• medicines that make you sleepy (such as cold medicine, sleeping pills, muscle relaxers, and medicine for seizures, depression or anxiety);

  • a barbiturate such as amobarbital (Amytal), butabarbital (Butisol), mephobarbital (Mebaral), secobarbital (Seconal), or phenobarbital (Luminal, Solfoton); or

  • narcotic medication such as fentanyl (Actiq, Duragesic, Ionsys), hydrocodone (Lortab, Vicodin), hydromorphone (Dilaudid, Palladone), levomethadyl (Orlaam), methadone (Dolophine, Methadose), morphine (Kadian, MS Contin, Oramorph), oxycodone (OxyContin, Percocet, Roxicodone), oxymorphone (Opana), pentazocine (Talacen, Talwin), or propoxyphene (Darvocet, Darvon).

If you are using any of these drugs, you may not be able to use promethazine injection, or you may need dosage adjustments or special tests during treatment.

There may be other drugs not listed that can affect promethazine injection. Tell your doctor about all the prescription and over-the-counter medications you use. This includes vitamins, minerals, herbal products, and drugs prescribed by other doctors. Do not start using a new medication without telling your doctor.

Where can I get more information?

  • Your pharmacist has information about promethazine injection written for health professionals that you may read.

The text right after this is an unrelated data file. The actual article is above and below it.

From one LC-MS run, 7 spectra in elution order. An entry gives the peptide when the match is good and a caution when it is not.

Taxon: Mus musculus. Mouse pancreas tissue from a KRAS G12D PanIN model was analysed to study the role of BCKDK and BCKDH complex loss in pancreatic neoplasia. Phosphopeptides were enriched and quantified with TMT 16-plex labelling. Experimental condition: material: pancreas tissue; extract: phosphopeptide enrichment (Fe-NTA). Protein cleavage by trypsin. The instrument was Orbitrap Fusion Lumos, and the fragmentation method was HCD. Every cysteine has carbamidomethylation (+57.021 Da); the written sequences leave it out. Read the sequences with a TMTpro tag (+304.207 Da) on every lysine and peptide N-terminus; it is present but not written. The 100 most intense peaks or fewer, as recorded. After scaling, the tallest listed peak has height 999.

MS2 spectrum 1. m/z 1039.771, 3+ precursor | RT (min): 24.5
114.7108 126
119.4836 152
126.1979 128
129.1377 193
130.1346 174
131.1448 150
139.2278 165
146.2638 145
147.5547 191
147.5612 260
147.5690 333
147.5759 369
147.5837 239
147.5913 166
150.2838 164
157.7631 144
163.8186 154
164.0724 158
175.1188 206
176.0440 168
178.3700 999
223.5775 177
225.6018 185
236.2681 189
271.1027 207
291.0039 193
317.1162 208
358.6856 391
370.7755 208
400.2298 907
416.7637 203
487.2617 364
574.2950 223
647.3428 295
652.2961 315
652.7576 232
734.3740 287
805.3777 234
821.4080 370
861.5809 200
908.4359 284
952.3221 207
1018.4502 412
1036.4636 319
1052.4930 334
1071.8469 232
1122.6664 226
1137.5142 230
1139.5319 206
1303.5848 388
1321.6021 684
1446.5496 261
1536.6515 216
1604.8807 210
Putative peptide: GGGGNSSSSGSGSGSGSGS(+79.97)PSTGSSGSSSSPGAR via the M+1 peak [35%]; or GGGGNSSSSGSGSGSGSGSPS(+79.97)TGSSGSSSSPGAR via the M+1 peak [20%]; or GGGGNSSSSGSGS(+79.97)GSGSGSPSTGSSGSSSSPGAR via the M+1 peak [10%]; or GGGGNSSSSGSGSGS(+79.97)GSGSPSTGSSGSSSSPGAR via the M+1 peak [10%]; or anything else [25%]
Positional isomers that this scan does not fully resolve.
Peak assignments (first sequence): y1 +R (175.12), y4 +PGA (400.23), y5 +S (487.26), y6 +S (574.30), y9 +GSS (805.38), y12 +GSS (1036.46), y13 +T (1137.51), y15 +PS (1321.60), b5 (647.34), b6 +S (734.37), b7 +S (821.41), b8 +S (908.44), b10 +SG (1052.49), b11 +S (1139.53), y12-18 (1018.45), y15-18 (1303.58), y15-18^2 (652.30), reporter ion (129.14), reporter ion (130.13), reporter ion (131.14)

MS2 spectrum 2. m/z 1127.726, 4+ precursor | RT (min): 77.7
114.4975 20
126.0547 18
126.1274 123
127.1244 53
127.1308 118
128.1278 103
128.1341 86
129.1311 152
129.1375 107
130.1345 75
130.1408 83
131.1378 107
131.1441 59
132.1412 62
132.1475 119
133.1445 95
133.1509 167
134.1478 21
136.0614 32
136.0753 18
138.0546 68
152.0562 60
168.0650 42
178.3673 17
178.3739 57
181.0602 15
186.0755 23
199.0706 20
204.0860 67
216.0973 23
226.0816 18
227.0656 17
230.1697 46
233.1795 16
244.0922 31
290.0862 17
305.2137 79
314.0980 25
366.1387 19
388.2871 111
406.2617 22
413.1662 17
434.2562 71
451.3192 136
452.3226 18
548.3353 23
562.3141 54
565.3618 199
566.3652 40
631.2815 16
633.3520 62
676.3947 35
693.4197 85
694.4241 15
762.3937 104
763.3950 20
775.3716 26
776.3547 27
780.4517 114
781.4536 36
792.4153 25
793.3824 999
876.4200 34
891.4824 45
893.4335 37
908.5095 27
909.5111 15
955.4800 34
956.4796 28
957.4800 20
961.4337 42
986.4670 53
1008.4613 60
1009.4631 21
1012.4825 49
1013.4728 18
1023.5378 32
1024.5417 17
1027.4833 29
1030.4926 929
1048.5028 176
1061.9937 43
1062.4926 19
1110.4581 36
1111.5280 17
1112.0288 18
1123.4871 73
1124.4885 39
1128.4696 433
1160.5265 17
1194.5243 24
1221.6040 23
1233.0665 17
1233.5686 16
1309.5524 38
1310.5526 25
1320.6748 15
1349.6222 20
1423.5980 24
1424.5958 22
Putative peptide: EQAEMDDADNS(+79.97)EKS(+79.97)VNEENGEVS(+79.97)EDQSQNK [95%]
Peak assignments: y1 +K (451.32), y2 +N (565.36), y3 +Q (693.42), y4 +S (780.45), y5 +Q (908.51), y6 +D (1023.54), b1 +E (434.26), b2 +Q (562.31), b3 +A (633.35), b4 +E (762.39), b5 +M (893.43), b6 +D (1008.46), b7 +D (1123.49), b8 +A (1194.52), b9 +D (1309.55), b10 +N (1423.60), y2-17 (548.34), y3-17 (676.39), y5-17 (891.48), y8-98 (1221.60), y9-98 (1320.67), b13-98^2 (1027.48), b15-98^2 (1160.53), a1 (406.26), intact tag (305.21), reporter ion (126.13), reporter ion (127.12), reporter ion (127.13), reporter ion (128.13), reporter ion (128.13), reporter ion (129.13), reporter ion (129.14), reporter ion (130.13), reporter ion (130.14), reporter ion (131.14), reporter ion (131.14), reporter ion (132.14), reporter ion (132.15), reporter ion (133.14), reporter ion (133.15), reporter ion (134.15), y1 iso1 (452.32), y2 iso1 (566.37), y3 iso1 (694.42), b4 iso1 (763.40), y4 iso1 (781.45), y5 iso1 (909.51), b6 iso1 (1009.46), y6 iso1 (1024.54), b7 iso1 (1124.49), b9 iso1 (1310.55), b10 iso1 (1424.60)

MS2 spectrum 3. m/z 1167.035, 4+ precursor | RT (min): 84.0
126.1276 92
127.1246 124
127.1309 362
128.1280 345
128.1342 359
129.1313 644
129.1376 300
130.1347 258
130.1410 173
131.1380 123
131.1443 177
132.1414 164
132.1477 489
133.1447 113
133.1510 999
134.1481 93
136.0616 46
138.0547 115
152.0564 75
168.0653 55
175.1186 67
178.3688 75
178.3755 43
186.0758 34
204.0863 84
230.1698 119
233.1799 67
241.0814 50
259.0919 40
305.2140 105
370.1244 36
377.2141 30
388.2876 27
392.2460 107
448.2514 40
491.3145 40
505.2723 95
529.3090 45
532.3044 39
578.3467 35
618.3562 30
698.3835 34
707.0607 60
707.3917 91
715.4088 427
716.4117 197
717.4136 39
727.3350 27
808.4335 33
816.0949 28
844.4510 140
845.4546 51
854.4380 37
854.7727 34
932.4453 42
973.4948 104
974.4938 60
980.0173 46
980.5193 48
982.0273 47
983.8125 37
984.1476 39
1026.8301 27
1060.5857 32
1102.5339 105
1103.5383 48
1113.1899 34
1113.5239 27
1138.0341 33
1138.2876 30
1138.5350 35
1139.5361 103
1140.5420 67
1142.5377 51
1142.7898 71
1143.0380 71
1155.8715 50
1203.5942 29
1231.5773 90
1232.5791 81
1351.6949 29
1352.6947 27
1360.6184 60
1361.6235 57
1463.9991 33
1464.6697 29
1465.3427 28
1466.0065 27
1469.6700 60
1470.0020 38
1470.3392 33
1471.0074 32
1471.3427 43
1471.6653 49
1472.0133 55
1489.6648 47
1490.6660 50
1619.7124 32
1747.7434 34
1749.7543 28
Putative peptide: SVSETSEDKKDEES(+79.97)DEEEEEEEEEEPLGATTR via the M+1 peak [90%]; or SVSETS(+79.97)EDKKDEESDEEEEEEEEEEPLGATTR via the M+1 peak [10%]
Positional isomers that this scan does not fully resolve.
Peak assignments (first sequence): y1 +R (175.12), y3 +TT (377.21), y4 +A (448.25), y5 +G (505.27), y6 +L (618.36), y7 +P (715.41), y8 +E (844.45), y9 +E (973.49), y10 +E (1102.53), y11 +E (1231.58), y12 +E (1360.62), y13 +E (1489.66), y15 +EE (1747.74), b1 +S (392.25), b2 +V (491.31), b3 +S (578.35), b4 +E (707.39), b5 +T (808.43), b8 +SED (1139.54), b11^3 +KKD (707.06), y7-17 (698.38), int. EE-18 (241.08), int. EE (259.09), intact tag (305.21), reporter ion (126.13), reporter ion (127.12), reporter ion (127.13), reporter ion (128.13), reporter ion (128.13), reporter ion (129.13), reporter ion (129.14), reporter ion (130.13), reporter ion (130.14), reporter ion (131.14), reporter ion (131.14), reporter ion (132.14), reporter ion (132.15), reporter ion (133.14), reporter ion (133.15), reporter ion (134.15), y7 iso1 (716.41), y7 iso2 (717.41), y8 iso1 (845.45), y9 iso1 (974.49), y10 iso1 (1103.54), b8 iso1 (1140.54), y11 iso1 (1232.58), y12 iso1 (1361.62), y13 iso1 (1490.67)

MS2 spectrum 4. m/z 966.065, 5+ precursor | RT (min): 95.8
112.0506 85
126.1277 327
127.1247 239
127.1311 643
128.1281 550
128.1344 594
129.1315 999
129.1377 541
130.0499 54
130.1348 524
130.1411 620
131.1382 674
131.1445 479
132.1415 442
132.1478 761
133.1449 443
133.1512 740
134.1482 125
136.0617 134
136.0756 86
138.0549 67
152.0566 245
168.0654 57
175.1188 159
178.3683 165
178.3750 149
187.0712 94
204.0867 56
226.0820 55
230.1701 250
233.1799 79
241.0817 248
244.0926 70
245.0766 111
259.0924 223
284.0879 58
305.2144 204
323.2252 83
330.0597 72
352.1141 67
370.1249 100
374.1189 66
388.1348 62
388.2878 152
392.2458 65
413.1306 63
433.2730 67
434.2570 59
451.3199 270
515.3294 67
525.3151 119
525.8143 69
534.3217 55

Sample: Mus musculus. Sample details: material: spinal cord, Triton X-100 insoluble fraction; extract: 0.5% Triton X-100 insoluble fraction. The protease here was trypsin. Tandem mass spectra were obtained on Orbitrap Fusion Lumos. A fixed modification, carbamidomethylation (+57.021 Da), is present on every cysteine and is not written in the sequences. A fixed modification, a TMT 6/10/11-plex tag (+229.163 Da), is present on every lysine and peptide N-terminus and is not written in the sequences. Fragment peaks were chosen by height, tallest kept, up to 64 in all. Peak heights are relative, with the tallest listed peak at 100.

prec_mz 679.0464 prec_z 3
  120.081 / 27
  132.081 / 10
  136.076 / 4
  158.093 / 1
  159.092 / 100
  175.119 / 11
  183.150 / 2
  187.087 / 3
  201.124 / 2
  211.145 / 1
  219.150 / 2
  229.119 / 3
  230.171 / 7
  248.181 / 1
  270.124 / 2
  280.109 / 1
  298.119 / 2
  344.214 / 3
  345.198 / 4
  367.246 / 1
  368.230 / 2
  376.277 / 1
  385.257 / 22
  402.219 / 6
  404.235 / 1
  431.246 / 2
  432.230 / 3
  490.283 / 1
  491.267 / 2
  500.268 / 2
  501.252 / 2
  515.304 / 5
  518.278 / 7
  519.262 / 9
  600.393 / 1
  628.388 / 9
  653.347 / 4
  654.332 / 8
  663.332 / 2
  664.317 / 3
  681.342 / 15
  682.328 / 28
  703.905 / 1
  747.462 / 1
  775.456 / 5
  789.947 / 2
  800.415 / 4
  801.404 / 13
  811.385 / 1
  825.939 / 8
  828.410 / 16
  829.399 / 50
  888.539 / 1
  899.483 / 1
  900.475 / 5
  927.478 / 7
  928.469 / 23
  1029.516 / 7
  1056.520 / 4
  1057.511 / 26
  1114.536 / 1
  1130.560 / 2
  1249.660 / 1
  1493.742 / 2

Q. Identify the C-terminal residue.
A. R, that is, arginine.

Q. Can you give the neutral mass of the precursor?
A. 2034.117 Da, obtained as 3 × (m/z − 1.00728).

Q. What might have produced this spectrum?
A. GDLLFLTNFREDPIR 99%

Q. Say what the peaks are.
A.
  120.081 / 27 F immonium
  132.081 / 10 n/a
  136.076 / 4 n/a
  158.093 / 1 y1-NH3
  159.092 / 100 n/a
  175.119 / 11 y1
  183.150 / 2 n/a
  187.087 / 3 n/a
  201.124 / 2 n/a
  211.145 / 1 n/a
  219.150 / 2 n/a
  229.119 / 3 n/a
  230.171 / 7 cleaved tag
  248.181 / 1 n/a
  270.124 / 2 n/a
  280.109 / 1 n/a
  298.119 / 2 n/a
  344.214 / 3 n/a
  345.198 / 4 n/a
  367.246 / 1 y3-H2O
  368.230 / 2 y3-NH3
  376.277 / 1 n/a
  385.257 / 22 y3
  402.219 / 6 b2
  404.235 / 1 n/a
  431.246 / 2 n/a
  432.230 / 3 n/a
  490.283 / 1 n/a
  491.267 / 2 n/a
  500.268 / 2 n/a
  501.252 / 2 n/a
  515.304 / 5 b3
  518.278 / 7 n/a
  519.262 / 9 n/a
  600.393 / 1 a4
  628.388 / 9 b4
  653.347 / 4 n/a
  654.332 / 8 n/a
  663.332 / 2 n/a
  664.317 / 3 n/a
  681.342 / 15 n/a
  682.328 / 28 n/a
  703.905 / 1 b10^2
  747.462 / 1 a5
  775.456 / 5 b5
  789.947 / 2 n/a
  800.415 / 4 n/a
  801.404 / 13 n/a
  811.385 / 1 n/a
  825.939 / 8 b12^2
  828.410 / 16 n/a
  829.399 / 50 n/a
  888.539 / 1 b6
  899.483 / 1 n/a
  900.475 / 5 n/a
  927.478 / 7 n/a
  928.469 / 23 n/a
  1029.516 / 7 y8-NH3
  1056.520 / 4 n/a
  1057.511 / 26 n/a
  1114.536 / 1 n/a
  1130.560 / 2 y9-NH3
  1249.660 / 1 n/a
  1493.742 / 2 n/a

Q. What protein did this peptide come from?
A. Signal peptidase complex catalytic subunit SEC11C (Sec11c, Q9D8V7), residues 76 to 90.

What does my medication look like?

Promethazine injection is available with a prescription under the brand names Adgan, Anergan, Phenergan, Promacot, and others. Other brand or generic forms may also be available. Ask your pharmacist any questions you have about this medication, especially if it is new to you.

  • Every effort has been made to ensure that the information provided by Cerner Multum, Inc. ('Multum') is accurate, up-to-date, and complete, but no guarantee is made to that effect. Drug information contained herein may be time sensitive. Multum information has been compiled for use by healthcare practitioners and consumers in the United States and therefore Multum does not warrant that uses outside of the United States are appropriate, unless specifically indicated otherwise. Multum's drug information does not endorse drugs, diagnose patients or recommend therapy. Multum's drug information is an informational resource designed to assist licensed healthcare practitioners in caring for their patients and/or to serve consumers viewing this service as a supplement to, and not a substitute for, the expertise, skill, knowledge and judgment of healthcare practitioners. The absence of a warning for a given drug or drug combination in no way should be construed to indicate that the drug or drug combination is safe, effective or appropriate for any given patient. Multum does not assume any responsibility for any aspect of healthcare administered with the aid of information Multum provides. The information contained herein is not intended to cover all possible uses, directions, precautions, warnings, drug interactions, allergic reactions, or adverse effects. If you have questions about the drugs you are taking, check with your doctor, nurse or pharmacist.
Copyright 1996-2006 Cerner Multum, Inc. Version: 1.01. Revision Date: 03/07/2007 14:09:51.